An infinite, vertical, nonconducting plane sheet is uniformly charged with electricity. Next to the sheet is a dipole that can freely oscillate about its midpoint O, which is at a distance Ж from the sheet. Each end of the dipole bears a charge q and a mass m. The length of the dipole is 2L. When set into small oscillations, it oscillates with a frequency of ν Hertz. What is the surface charge density σ on the plane? Express your answer in terms of some or all of the variables q, m, L, Ж, v, ε.
τ = p x E
Iα = -pEsinθ = -pEθ (for small oscillations)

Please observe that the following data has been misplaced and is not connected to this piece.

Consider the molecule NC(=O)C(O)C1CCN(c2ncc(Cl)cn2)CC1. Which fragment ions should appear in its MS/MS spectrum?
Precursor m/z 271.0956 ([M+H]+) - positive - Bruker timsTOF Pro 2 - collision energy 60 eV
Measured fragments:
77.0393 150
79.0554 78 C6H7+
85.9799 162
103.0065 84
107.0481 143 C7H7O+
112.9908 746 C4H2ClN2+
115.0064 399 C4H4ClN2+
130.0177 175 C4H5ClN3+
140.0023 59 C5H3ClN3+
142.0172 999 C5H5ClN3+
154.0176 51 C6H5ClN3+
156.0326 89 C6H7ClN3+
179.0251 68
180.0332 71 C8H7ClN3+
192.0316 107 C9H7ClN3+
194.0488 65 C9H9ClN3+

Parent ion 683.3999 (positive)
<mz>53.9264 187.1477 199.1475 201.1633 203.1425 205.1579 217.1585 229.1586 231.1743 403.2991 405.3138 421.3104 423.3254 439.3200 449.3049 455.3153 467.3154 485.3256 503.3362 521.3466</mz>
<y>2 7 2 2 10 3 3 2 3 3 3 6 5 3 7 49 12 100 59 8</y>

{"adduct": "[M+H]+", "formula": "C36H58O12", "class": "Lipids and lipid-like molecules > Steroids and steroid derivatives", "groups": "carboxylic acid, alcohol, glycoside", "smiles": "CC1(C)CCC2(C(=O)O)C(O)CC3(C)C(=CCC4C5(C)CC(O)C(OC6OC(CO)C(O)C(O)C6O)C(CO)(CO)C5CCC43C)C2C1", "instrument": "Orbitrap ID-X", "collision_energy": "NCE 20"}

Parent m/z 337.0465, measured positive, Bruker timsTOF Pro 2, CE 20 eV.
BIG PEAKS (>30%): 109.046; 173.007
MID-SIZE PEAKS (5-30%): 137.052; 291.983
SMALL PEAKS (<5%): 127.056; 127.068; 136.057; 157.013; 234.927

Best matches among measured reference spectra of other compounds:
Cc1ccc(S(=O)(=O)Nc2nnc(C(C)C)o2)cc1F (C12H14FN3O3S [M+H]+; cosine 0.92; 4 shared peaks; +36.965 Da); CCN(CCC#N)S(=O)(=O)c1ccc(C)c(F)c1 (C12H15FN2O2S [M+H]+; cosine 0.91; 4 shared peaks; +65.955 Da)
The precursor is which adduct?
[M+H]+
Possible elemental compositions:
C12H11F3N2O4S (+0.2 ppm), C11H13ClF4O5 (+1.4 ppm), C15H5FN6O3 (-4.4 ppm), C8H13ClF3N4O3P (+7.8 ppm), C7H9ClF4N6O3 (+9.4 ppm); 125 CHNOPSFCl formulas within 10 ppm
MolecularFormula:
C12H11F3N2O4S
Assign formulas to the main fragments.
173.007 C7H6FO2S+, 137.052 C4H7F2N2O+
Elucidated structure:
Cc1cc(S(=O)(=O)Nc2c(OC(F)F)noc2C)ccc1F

T = 2π √(I/pE)
E = σ/2ε (for infinite sheet/plane)
- τ = torque
- I = rotational inertia
- p = dipole moment
- E = electric field
- σ = surface charge density
The Attempt at a Solution
The surface charge density σ of the plane is σ = 2εE, so the electric field of the sheet must be found. I think at some point the moment of inertia will be needed; do you treat the dipole as two spheres on a massless rod? How would one go about calculating this?
If v is the frequency, then
1/v = 2π √(I/pE)
The dipole moment is 2qL. Solving for E..
E = 2qL/I(2πv)²
Will this E be the magnitude of the field acting on the dipole? Will this be the field of the sheet? And how does the distance of the dipole from the sheet (Ж) come into play? I recall my prof telling us that the field of an infinite sheet on a point charge was independent of the distance away from it (hence, why E = σ/2ε). Does it come into play in this situation?